Record-high spot LNG charter rates caught markets by surprise in 2018 demonstrating that bottlenecks can emerge suddenly and unexpectedly along the entire natural gas supply chain.
LNG shipping was a fairly uneventful and steady business during the 2015–2017 period and spot charter rates remained low as the market struggled to absorb excess shipping capacity. But in the second half of 2018, the LNG tanker market tightened, and daily shipping rates shot up to almost $200,000 by the end of the year, an all-time high for the LNG industry and more than four times higher than the 2017 average.
There were some structural drivers behind the tightening of the shipping market, such as the ramp-up of LNG supply in the US Gulf Coast and the Russian Arctic, which are farther away from the main LNG markets—and thus require more shipping capacity than the average exporter. Record-high LNG re-exports from Europe to Asia—a highly shipping-intensive activity—also contributed to rising tanker rates in 2018, especially in the third quarter.
But the most immediate cause of the LNG vessel crunch in late 2018 was China’s new LNG purchase strategy ahead of the winter. To avoid another winter gas shortage, China built substantial floating storage of LNG by the final quarter of 2018. Commercial players in other parts of Asia also parked LNG cargoes on the water in anticipation of higher prices during the winter months. But lower-than-expected demand in East Asia (due to mild winter weather in parts of the region and other bearish factors) meant that LNG in floating storage took longer to absorb, and thus a significant portion of spot LNG tanker capacity remained tied up for several weeks.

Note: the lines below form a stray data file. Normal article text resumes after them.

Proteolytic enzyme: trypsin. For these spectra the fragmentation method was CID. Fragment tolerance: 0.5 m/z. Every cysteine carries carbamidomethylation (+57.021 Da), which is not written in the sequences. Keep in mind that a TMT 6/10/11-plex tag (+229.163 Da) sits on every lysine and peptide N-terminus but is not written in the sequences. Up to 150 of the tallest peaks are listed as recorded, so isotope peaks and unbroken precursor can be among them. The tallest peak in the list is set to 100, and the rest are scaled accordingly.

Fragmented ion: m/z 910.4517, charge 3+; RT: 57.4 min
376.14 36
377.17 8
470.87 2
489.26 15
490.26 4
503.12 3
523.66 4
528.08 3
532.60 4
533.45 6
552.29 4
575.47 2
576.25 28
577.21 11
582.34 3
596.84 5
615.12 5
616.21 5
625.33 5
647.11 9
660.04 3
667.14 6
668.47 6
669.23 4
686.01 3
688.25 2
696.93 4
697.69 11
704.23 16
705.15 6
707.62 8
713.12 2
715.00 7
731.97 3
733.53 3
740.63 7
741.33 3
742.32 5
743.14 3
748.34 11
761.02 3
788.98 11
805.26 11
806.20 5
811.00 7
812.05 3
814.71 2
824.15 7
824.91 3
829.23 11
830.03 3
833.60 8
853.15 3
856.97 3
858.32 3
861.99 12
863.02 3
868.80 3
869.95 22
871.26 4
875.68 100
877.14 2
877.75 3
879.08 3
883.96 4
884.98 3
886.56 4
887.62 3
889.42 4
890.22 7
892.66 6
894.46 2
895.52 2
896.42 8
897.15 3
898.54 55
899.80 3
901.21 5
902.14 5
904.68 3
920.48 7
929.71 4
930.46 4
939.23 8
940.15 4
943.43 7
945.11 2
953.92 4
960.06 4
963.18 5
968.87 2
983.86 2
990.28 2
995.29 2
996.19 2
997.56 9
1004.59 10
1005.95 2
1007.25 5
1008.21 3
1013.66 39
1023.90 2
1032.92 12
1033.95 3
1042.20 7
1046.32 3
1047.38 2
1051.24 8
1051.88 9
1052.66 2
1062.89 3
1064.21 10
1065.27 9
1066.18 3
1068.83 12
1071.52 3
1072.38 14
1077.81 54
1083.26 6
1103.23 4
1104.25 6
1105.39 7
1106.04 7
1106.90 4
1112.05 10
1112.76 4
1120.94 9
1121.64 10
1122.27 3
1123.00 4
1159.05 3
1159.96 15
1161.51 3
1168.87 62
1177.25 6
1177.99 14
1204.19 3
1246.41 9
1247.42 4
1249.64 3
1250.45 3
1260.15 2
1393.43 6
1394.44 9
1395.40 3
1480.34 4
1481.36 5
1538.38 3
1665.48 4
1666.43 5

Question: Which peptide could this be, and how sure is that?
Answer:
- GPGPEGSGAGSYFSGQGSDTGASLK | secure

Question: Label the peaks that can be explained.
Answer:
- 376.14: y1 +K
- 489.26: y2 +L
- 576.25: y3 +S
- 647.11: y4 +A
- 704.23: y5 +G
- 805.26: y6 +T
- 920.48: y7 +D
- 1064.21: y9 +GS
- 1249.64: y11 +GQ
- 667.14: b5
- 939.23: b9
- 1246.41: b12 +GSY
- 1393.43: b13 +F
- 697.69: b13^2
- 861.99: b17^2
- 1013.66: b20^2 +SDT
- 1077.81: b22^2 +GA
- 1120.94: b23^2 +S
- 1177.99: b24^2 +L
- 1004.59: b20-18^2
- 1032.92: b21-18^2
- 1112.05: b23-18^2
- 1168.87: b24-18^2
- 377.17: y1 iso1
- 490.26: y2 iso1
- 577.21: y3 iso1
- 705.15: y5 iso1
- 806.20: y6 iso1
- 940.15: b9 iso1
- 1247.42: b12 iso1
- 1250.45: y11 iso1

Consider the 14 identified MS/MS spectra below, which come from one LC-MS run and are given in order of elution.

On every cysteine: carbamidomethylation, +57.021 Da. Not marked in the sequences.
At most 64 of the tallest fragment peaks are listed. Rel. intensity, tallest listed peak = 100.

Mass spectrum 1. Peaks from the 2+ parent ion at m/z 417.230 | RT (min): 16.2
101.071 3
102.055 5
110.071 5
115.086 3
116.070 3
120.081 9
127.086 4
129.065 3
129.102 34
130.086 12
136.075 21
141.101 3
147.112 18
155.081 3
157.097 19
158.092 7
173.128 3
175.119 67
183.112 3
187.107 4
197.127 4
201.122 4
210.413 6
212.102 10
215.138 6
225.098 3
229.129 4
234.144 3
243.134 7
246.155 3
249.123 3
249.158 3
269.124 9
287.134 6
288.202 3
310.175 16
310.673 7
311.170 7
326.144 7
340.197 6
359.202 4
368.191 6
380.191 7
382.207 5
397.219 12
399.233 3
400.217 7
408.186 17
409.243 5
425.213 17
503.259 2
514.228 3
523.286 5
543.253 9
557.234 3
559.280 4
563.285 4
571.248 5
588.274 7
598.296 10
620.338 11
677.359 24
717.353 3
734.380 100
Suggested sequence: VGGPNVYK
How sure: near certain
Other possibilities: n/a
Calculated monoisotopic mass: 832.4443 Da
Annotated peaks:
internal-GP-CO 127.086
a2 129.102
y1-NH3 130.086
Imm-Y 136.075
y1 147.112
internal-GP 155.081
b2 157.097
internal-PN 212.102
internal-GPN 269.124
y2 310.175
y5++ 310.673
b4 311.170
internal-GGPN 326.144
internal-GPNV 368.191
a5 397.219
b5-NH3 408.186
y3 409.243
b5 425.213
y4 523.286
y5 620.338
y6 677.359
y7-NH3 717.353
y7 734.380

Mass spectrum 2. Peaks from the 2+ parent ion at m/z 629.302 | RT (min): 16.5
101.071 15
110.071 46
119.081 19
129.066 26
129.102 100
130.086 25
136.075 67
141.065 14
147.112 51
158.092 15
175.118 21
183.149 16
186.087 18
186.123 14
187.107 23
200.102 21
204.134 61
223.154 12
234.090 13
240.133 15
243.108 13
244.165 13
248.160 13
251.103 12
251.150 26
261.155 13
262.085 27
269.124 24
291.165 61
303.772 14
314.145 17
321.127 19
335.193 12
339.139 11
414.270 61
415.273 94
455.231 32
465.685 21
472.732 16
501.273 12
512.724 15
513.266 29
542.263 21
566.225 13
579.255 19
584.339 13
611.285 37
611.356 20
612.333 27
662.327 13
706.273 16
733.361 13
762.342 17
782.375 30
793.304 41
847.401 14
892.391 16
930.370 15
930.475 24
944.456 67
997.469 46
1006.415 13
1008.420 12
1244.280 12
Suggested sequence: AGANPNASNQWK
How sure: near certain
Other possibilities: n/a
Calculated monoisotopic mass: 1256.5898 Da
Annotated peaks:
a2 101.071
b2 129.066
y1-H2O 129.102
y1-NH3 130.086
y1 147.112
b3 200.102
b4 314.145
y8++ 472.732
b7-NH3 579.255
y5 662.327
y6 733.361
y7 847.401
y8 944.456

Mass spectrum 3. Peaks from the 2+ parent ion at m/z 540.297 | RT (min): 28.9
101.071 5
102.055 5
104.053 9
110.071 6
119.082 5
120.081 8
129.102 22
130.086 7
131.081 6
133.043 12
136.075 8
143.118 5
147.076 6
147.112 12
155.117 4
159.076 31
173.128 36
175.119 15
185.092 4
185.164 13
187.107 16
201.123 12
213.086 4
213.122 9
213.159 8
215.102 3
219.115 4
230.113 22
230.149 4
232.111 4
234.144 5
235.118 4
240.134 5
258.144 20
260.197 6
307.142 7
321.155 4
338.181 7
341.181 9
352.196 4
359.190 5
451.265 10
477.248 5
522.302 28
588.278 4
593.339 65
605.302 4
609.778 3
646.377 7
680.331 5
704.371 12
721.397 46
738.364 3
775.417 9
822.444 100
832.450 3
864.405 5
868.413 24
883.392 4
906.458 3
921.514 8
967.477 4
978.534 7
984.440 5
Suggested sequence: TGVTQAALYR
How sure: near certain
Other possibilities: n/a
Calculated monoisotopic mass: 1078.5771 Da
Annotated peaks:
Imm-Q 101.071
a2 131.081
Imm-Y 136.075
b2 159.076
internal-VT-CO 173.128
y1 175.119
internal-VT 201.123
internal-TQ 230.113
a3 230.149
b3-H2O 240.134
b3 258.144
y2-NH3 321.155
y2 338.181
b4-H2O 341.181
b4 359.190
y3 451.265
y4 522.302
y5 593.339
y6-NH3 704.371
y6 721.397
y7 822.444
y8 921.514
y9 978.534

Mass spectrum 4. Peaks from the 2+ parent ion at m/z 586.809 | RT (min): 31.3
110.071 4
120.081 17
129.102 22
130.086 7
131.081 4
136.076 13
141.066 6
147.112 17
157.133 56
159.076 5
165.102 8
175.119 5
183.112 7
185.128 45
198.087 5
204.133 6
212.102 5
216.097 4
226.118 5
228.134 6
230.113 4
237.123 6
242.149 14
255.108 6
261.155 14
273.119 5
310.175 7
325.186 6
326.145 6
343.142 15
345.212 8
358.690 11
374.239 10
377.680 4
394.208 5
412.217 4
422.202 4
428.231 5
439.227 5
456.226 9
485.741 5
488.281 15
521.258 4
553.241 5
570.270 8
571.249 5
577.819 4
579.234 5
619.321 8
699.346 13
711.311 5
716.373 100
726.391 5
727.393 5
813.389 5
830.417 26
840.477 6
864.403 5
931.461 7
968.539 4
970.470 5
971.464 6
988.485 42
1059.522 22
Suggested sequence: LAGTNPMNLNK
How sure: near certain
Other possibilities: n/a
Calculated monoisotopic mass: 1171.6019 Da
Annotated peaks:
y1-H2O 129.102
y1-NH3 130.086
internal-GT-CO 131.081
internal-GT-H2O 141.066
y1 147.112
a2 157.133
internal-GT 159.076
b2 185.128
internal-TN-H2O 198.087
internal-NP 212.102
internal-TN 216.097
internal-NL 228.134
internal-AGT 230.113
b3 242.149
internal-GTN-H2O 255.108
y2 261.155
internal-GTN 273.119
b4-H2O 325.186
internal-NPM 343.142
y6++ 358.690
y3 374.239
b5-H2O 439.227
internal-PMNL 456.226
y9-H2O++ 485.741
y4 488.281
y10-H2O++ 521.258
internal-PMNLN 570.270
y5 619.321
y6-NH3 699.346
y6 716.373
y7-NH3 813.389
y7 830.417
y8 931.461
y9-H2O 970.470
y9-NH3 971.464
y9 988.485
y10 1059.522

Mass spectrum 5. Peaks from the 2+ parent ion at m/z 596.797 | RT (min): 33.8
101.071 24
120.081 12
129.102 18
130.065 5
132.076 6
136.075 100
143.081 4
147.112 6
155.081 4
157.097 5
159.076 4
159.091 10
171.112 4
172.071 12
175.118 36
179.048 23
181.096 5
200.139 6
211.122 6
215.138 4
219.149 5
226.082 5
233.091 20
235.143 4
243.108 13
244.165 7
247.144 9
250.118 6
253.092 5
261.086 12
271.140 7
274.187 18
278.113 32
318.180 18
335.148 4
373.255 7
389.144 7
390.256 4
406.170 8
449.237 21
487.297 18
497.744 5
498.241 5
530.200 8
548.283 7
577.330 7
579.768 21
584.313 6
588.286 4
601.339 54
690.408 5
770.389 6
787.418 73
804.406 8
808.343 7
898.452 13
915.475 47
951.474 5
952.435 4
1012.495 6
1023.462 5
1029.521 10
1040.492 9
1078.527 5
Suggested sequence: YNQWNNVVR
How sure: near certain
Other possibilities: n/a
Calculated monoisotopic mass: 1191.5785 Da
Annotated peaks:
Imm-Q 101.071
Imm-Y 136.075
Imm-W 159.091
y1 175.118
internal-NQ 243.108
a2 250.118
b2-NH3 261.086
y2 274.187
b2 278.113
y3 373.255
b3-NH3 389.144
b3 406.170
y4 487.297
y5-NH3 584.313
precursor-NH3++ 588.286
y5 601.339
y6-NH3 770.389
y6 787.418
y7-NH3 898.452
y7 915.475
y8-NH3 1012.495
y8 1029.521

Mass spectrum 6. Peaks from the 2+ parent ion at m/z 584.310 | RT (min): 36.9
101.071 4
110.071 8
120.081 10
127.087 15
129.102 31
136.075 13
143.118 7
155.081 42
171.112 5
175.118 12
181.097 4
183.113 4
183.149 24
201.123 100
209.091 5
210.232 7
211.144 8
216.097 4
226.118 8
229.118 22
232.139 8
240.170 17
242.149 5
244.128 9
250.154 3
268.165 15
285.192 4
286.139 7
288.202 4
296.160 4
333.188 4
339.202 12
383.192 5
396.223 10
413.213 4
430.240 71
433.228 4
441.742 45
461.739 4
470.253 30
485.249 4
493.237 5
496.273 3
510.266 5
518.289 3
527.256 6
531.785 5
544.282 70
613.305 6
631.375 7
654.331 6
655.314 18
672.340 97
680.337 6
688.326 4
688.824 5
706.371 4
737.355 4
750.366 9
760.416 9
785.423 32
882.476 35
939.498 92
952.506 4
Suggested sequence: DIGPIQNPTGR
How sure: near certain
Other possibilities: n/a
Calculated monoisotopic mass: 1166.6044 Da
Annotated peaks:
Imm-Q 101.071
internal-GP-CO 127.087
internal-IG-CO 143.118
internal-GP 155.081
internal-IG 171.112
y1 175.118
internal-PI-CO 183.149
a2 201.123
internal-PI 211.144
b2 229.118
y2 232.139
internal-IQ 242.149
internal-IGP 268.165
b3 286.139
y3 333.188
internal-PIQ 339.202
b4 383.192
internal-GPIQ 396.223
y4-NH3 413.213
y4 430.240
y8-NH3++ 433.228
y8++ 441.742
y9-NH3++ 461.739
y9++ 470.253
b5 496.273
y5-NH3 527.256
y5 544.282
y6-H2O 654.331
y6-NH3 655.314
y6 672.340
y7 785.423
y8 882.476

Some analysts speculated that sky-high shipping rates could be the new normal, while others warned that an acute LNG shipping market tightness could be a risk to supply security. We argued in an op-ed article last November that the system can adjust—as it has since then—and charter rates have dropped significantly in recent months. But greater volatility in spot LNG rates is a distinct possibility in the near term, at least until a new wave of vessel deliveries hits the market in a few years’ time, setting the stage for another boom-bust cycle in LNG shipping.
It is yet to be seen whether China’s front-loaded purchase strategy and use of LNG tankers as floating storage ahead of the winter season will be a one-off experiment or a recurring phenomenon in the global gas market. If the pattern continues in the years ahead, it could have profound implications for spot LNG tanker rates and spot LNG markets alike.
This article is an excerpt from A Changing Global Gas Order 3.0, a recent publication. The paper discusses the latest trends and developments in the global natural gas market and is available on the Center on Global Energy Policy website.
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